This guest post was written by Char Pagar, partner and former member of the firm’s Executive Committee at VLP Law Group.

Social media presents an attractive opportunity for almost every business that is trying to engage existing and potential customers. These media platforms can be easy to use, timely, and cost-effective. But, companies using these platforms to communicate should keep in mind that the traditional legal rules surrounding false or deceptive advertising still apply. The media might be new, but the old rules still apply.

For example, the Federal Trade Commission’s endorsement guidelines require an endorser to disclose whether or not they have a “material connection” to the advertiser. According to the FTC, a disclosure has to be made when an endorser has a financial interest in an advertiser that consumers would not expect. In the past year, the FTC has announced several enforcement actions demonstrating that it intends to apply this disclosure rule to social media channels.

One of those cases involved automobile shipment broker AmeriFreight, which entered into a settlement agreement resolving FTC allegations that AmeriFreight obtained favorable online reviews in a deceptive manner. According to the FTC, AmeriFreight offered customers a discount on its services as well as a chance to obtain an additional discount on its services if the customers agreed — prior to purchase — to provide a favorable online review of the company’s service. The FTC’s complaint mentioned that the company did not direct customers to disclose in their reviews that they were offered discounts in exchange for their favorable reviews. The FTC asserted that the failure to disclose the material connection in the online reviews was deceptive.

Advertising agency Deutsch LA, Inc. also came under serious scrutiny from the FTC for the social media campaign it designed for the Sony PlayStation Vita. The agency launched a campaign that encouraged people to tweet positive reviews of the PS Vita using the hashtag #gamechanger. According to the FTC, Deutsch LA’s senior staff encouraged agency employees to take the same action using their personal Twitter accounts. The FTC investigated Deutsch LA, and concluded that it was deceptive for the agency to fail to disclose that the employees’ personal tweets were from the advertising agency for the advertised product. Deutsch LA entered into a settlement agreement to settle the FTC’s allegations.

In order to reduce the risk of facing legal scrutiny on this front, a company should strongly consider taking steps to educate any employee or outside agency engaging in social media posting on behalf of the company about the rules that govern this area. For employees, actions like the creation of a written social media policy that requires disclosure of material connections, regular training sessions on what that policy requires, and routine compliance monitoring will reduce the company’s legal exposure. For outside agencies, a company should conduct due diligence on whether an agency’s personnel are up-to-date on the FTC’s standards prior to retaining any agency. Company employees who are assigned to manage outside agencies should also be trained about the FTC’s standards so they can monitor compliance.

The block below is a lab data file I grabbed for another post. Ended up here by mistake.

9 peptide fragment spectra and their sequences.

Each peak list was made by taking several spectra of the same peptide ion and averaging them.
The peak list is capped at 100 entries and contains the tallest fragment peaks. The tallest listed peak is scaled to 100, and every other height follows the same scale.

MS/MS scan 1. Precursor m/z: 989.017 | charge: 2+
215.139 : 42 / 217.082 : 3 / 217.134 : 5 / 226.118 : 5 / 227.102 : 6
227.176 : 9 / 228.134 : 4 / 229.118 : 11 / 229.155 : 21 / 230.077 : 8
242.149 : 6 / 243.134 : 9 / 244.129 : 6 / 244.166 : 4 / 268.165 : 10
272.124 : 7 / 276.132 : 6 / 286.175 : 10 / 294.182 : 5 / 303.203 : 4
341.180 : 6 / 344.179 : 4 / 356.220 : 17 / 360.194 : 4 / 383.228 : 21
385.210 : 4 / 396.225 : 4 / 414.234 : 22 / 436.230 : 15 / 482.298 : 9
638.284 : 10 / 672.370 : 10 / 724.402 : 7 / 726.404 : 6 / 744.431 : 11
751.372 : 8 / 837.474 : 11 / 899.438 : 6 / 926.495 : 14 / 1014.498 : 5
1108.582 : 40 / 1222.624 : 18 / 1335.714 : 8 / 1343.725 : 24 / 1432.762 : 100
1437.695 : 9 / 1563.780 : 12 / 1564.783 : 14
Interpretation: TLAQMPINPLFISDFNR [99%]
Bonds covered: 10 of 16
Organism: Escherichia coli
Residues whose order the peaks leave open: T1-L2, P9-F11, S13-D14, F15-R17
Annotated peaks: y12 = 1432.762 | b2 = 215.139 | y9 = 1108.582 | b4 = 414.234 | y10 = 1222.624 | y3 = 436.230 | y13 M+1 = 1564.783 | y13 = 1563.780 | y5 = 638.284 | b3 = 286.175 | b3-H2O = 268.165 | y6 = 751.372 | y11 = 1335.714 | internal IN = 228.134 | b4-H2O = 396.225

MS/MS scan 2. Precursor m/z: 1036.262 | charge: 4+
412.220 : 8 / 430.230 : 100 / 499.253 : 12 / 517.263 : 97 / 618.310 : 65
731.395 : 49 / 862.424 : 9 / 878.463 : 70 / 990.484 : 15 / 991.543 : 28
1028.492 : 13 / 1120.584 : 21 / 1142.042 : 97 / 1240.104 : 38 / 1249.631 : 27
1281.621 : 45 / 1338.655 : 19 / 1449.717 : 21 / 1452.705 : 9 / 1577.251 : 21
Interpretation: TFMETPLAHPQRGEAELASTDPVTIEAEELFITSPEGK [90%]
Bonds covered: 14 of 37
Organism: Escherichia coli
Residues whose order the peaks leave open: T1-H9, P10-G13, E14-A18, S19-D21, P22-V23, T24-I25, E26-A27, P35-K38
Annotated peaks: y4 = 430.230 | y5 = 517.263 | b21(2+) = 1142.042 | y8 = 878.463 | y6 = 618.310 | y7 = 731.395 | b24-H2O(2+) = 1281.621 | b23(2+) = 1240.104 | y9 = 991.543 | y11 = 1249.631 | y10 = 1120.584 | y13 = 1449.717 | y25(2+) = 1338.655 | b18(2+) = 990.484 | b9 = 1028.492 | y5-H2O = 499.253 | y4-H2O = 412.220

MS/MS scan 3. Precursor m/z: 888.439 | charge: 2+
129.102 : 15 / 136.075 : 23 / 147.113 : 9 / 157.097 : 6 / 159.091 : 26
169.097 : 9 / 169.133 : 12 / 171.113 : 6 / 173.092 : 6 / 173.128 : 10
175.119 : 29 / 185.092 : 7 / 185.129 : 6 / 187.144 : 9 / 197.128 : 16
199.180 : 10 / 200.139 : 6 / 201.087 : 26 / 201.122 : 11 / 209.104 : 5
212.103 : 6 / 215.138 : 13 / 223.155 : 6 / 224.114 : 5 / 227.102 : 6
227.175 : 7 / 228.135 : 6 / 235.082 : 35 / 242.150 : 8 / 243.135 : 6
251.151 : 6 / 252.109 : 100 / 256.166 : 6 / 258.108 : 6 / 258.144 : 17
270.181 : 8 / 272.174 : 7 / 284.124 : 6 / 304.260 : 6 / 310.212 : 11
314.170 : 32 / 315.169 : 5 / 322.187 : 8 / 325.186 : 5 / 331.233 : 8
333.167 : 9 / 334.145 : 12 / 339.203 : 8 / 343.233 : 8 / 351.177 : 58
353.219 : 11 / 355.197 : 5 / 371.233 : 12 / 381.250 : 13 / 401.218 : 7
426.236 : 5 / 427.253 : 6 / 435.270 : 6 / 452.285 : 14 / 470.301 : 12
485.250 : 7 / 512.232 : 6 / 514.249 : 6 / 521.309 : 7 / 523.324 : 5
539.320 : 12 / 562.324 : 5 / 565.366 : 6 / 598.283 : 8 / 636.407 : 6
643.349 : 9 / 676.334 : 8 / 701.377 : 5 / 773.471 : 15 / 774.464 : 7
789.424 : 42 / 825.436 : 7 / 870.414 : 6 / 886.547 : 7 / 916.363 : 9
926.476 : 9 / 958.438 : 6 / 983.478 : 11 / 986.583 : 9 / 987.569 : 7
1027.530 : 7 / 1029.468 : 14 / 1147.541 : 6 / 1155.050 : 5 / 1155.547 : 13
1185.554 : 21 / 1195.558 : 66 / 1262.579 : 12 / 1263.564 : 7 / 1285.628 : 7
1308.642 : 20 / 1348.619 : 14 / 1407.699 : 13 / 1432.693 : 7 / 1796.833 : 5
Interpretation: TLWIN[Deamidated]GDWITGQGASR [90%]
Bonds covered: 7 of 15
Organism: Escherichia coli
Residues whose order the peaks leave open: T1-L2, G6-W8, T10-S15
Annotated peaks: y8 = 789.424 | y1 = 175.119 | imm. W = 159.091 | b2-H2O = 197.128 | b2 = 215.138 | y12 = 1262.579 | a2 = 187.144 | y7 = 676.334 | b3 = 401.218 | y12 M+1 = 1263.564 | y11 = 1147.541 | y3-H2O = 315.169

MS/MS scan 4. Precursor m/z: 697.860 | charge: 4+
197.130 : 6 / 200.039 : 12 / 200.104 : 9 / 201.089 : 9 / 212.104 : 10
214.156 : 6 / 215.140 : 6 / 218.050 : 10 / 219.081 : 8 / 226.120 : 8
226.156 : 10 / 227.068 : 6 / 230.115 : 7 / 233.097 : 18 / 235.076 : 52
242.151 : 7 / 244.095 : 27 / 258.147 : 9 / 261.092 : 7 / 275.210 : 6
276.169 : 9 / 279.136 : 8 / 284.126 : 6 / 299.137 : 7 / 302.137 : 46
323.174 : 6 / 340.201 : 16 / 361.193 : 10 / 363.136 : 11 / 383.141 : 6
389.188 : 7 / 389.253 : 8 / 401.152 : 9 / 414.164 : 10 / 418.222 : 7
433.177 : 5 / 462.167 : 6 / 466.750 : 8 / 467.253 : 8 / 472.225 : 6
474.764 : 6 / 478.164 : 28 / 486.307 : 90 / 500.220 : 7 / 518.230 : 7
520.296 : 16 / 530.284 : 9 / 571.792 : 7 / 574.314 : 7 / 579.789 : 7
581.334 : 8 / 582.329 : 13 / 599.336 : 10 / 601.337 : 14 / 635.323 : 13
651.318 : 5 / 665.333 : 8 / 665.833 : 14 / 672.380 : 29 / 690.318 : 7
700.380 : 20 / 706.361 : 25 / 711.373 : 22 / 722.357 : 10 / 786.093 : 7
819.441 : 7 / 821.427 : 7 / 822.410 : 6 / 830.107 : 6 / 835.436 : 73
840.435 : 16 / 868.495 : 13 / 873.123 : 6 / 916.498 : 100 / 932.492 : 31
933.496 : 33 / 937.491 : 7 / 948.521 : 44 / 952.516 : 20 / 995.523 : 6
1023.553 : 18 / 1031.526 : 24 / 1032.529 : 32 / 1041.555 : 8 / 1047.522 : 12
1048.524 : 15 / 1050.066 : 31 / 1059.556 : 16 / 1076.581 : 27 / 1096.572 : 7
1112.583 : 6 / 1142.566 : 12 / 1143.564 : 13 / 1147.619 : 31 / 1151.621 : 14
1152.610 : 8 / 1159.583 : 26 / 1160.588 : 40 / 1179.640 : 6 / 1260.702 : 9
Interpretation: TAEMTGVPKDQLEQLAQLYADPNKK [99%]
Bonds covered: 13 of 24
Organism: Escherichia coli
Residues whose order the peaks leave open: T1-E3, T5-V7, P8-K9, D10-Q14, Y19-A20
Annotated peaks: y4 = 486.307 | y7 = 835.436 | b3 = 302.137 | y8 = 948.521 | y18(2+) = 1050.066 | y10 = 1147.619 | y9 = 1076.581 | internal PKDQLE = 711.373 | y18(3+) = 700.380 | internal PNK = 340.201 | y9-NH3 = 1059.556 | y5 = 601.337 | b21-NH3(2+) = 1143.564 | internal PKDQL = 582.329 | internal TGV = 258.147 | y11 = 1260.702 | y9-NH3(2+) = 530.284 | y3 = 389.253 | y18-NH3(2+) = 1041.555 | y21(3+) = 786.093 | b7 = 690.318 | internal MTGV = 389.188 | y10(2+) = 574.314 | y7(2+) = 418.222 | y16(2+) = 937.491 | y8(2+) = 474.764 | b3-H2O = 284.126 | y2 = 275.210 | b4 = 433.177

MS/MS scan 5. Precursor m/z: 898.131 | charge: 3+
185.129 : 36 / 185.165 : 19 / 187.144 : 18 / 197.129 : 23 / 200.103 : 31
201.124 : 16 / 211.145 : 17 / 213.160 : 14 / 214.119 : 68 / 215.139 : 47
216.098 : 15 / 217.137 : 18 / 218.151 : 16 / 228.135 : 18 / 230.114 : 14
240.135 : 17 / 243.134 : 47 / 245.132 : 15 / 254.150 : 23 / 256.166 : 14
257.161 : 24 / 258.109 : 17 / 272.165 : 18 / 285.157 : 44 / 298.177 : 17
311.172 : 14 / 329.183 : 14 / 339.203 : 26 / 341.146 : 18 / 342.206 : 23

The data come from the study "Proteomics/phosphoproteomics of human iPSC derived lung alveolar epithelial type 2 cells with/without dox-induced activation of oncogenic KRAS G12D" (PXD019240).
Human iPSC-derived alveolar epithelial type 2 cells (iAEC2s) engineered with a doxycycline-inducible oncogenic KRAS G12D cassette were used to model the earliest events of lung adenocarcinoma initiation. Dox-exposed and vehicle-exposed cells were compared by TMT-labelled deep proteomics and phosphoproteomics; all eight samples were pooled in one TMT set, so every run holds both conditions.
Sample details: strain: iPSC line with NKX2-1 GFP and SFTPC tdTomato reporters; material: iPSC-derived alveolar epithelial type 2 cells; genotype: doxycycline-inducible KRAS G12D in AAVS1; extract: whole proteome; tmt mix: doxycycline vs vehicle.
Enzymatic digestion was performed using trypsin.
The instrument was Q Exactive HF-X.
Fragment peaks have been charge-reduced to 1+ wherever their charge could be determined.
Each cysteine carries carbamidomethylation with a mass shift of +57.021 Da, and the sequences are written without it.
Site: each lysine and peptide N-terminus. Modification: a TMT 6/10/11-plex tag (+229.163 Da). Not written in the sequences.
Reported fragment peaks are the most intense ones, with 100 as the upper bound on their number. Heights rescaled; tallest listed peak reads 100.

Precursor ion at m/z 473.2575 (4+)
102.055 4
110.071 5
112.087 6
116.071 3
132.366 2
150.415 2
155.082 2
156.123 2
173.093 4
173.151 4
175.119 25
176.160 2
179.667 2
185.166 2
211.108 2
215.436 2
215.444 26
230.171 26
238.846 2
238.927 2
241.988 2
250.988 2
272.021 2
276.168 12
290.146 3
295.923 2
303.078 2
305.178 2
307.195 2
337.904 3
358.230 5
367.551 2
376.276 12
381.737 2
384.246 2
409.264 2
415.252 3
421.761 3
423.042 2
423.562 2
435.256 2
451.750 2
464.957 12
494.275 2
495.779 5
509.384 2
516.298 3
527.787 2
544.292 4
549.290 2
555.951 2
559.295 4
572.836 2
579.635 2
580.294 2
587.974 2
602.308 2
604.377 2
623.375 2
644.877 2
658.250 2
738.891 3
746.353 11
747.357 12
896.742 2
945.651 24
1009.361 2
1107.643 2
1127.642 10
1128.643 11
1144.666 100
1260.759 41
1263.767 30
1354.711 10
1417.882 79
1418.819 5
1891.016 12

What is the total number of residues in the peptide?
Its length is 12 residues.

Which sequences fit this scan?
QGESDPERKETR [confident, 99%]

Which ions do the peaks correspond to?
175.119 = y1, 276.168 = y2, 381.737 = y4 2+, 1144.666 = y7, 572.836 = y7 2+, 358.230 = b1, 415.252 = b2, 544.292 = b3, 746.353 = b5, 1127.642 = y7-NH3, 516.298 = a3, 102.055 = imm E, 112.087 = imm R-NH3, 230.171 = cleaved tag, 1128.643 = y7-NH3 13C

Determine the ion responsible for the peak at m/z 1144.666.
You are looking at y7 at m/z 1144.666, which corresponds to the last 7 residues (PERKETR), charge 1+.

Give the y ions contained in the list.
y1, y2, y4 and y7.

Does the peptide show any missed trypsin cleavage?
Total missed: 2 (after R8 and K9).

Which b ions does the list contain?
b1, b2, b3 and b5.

As social media continues to grow in importance and prevalence, there will almost certainly be clashes between companies and regulators over how traditional advertising rules should apply to social media and other new media platforms. Companies will no doubt continue to test the legal boundaries. Companies that want to reduce the risk of becoming the next case study should take steps to educate their employees, implement appropriate policies and procedures, and conduct due diligence prior to retaining outside agencies to provide social media services. These relatively simple steps can help you reduce the risk that regulators will knock on your door.

Char Pagar is a partner and a former member of the firm’s Executive Committee at VLP Law Group. She helps clients advertise, market, and promote their businesses in accordance with federal and state law. She also represents companies in government investigations of their advertising and marketing practices.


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